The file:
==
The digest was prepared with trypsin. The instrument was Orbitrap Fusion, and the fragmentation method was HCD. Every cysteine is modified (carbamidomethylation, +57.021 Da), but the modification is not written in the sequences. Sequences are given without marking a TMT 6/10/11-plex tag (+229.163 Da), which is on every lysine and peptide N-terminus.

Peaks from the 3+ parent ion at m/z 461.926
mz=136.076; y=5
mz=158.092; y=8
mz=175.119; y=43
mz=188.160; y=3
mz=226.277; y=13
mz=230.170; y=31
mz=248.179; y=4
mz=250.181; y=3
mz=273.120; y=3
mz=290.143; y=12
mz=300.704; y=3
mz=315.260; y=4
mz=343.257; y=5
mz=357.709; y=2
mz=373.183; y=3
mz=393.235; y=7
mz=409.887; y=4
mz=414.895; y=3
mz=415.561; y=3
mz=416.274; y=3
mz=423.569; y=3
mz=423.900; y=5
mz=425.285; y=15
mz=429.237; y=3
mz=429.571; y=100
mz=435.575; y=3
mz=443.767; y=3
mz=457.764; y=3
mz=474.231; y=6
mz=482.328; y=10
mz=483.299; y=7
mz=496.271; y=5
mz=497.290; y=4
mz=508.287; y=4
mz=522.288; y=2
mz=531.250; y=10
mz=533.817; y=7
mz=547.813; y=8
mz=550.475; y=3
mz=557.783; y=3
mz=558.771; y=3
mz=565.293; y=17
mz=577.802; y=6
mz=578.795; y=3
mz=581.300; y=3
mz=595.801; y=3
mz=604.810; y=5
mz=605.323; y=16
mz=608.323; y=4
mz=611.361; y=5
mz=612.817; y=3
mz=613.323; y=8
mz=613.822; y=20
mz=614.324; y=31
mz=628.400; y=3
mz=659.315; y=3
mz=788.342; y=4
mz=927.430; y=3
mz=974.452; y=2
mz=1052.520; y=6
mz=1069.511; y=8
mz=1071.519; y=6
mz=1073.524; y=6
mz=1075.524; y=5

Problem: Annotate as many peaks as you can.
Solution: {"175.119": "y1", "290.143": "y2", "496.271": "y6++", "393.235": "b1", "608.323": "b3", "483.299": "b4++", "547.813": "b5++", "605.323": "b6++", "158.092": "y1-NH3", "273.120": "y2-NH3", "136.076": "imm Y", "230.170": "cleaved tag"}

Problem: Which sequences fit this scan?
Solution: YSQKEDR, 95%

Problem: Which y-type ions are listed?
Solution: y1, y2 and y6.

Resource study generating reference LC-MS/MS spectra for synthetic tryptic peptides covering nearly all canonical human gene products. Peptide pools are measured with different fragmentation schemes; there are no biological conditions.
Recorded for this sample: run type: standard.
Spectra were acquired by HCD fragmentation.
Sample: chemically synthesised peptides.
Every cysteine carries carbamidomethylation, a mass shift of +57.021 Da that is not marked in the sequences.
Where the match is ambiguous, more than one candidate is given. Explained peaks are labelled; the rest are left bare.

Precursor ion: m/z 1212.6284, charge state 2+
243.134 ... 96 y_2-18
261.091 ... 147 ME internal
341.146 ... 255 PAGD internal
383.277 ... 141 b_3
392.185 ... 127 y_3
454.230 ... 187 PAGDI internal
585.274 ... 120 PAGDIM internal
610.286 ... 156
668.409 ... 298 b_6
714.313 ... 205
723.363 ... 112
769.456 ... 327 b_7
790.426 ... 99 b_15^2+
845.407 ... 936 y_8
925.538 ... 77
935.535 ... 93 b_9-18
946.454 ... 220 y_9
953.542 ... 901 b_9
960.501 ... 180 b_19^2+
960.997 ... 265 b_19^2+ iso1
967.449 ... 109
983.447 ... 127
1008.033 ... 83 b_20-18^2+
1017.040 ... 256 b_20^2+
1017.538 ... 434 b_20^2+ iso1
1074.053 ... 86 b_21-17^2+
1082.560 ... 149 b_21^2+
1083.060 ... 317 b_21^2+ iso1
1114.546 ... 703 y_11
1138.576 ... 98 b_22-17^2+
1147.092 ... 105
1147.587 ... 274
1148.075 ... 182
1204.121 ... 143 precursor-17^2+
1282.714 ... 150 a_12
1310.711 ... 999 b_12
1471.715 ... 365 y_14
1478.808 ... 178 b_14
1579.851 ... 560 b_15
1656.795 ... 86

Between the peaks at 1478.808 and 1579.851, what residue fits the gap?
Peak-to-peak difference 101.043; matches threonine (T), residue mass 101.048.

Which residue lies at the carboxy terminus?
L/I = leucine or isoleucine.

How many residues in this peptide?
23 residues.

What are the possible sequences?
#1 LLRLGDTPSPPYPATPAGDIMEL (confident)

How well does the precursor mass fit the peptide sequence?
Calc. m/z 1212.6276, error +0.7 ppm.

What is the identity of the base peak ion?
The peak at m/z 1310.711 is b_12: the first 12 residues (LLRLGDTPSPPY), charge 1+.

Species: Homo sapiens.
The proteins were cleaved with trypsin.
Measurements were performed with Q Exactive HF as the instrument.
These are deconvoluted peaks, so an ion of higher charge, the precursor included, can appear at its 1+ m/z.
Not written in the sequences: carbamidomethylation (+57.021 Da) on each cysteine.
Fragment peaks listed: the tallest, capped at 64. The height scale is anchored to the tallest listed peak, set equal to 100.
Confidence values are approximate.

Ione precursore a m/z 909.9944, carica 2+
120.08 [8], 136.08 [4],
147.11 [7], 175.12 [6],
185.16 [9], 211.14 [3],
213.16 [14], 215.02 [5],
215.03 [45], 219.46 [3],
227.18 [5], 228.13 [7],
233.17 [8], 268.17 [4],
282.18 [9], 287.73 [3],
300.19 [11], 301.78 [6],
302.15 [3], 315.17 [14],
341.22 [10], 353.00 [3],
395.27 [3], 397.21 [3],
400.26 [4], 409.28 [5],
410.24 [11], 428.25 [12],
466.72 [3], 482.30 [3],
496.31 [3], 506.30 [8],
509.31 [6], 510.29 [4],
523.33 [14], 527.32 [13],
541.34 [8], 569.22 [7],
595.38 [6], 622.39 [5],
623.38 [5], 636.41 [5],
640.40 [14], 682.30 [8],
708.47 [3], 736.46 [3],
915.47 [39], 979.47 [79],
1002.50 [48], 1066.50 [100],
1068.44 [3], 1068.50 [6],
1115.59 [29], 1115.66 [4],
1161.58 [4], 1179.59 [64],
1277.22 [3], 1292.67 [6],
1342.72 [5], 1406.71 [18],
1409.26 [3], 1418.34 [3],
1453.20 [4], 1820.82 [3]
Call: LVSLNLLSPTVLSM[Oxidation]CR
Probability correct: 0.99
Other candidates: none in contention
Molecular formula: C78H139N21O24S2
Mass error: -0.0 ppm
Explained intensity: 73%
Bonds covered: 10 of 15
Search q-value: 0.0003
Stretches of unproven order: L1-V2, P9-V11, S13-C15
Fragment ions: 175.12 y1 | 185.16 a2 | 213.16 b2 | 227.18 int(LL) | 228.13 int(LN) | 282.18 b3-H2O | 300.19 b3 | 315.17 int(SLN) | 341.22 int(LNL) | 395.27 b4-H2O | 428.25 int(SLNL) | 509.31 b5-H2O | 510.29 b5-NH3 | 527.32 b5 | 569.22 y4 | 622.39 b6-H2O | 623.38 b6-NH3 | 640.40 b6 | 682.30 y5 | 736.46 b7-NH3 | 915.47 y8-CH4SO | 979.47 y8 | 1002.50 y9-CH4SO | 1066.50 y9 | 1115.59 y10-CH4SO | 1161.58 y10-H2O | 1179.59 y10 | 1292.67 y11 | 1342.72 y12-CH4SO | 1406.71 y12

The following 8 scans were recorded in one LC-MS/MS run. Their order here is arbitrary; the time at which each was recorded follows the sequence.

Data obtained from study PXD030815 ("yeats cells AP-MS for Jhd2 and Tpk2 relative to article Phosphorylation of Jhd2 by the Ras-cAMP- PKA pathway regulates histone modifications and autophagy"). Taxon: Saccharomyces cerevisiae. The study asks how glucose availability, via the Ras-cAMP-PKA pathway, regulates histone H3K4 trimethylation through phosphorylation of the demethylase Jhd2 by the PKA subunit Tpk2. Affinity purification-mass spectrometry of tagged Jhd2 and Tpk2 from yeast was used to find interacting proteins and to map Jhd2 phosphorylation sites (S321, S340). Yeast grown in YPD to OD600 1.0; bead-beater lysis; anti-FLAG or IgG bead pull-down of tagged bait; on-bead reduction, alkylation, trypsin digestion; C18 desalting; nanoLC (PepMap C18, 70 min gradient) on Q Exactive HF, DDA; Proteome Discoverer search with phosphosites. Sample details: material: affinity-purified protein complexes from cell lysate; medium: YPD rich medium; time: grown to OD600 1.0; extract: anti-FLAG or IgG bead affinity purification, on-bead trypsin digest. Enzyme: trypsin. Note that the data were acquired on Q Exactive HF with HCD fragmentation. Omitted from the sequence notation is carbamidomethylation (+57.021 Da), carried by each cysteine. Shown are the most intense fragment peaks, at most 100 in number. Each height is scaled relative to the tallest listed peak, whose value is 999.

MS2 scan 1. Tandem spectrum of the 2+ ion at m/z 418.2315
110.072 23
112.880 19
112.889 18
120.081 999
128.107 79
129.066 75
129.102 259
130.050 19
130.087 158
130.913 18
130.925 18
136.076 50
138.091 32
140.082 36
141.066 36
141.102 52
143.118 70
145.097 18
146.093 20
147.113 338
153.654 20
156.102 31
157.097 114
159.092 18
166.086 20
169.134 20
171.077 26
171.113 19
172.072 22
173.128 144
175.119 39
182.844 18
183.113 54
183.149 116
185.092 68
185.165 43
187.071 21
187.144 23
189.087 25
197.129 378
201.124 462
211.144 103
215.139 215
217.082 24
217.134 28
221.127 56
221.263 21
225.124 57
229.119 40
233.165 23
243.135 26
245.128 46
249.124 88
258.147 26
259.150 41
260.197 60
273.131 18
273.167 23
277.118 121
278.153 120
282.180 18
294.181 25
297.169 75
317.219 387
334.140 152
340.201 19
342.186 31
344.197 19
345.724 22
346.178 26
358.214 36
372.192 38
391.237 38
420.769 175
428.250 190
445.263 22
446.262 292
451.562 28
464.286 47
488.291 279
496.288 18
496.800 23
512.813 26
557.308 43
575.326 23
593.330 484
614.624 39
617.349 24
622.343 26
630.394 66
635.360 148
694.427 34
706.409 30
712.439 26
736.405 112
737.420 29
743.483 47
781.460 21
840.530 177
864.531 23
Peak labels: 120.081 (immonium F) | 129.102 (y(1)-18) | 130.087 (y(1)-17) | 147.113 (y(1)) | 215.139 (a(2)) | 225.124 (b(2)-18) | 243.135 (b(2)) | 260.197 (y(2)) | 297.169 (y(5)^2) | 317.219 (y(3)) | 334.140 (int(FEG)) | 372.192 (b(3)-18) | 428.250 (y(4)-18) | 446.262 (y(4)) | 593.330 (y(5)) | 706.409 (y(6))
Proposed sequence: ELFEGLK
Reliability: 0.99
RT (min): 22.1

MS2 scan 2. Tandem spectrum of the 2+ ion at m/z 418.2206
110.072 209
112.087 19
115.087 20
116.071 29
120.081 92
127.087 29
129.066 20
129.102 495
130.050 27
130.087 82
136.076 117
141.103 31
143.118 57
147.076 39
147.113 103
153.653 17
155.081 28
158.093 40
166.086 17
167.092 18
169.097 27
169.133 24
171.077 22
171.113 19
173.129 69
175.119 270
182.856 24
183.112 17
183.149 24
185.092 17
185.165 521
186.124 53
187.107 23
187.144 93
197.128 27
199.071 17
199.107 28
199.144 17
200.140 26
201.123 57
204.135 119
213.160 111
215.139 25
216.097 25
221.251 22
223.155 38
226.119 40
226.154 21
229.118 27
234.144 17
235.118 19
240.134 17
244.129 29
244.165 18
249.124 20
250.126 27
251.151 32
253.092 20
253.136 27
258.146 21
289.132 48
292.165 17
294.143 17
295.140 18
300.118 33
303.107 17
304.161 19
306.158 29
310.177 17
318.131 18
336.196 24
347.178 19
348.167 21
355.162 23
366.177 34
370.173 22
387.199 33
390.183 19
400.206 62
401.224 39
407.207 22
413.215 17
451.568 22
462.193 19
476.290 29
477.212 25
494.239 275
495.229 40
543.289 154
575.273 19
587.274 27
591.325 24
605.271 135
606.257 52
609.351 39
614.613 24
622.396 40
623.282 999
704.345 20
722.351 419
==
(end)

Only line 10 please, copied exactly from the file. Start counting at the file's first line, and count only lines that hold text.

mz=250.181; y=3